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Fabrizio De André - Fabrizio De André + PFM In concerto CD (album) cover


Fabrizio De André


Prog Related

3.78 | 25 ratings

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Prog Reviewer
4 stars One of the best-kept secrets among cognoscenti of classic Italian Prog is the existence of this 1979 live recording by singer-songwriter Fabrizio De André, arranged and performed by the legendary PREMIATA FORNERIA MARCONI, and to these ears maybe the unrecognized pinnacle of the entire PFM catalogue. The band was performing back-up duties for the popular acoustic folk guitarist, but make no mistake: this is a PFM album in all but name, and the fact that it was never released outside Italy is a tragedy worthy of a Giuseppe Verdi libretto.

Be careful, however: the music has little relation to the more Anglo-influenced early Prog masterpieces of "Per Un Amico" or "L'Isole di Niente". PFM was at the time in the process of rediscovering its long-dormant Italian roots (after releasing the underrated, transitional "Passpartů" album), and this collaboration offered the group an ideal vehicle for their cultural rehabilitation. De André made his reputation writing songs falling (mostly) on the sunnier side of Mediterranean pop, and even after being revamped for a band once favorably compared to the first King Crimson his music remained so typically Italian you could sprinkle on a little olive oil and serve it with red wine.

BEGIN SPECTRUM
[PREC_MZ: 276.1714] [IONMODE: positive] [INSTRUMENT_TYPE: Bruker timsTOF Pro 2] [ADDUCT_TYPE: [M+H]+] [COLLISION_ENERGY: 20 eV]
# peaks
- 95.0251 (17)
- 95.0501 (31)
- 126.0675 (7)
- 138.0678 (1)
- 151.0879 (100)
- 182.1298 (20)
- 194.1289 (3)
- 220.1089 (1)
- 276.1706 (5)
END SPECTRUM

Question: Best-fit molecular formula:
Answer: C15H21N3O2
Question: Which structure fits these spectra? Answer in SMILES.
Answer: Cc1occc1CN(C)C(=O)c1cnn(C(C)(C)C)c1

PFM also boasted a new (and improved?) line-up to mark their homecoming, minus vocalist Bernardo Lanzetti but joined for the first time by Lucio "Violino" Fabbri, and with Flavio Premoli sharing keyboard duties with Roberto Columbo (an accomplished Progger himself: I recall owning one of his solo albums once upon a time). Everyone plays with an energy and enthusiasm rarely heard on even the best of the group's studio albums, from Premoli's nimble solo spot on the concert opener "Bocca di Rosa" to an absolutely ferocious and emotional electric guitar solo by Franco Mussida on "Amico Fragile", the most obviously Progressive song here and clearly the high point of the entire album.

Elsewhere the mood is set by De André's rolling acoustic guitar and romantic baritone croon. Never mind the language barrier: his voice is music enough on its own, whether in the more intimate setting of "Guigno '73" (featuring a beautiful fretless electric bass intro by Patrick Djivas) or kicking out the jams in the Italian hoedown "Zirichiltaggia", and the equally infectious "Il Pescatore". The latter has to be one of the most cheerful sing-a-longs ever written about (I was surprised to finally learn) a fugitive killer: see Andrea's previous review for more narrative details.

Purists may complain about the lack of mellotrons. But this is an indispensable album for Italian music enthusiasts in general and PFM fans in particular, and despite my conservative rating it will always be for me a 5-star sentimental favorite. Why? Because it marked the end of a fruitful decade for an influential band before they fell (for a long time) into relative obscurity and creative torpor. And because I stupidly sold my original LP after jumping on the post-Punk bandwagon in the early 1980s, only to rediscover it (maybe the same copy) almost 15 years later and 2500 miles down the road.

A second volume (from the same shows?) followed in 1980.

Neu!mann | 4/5 |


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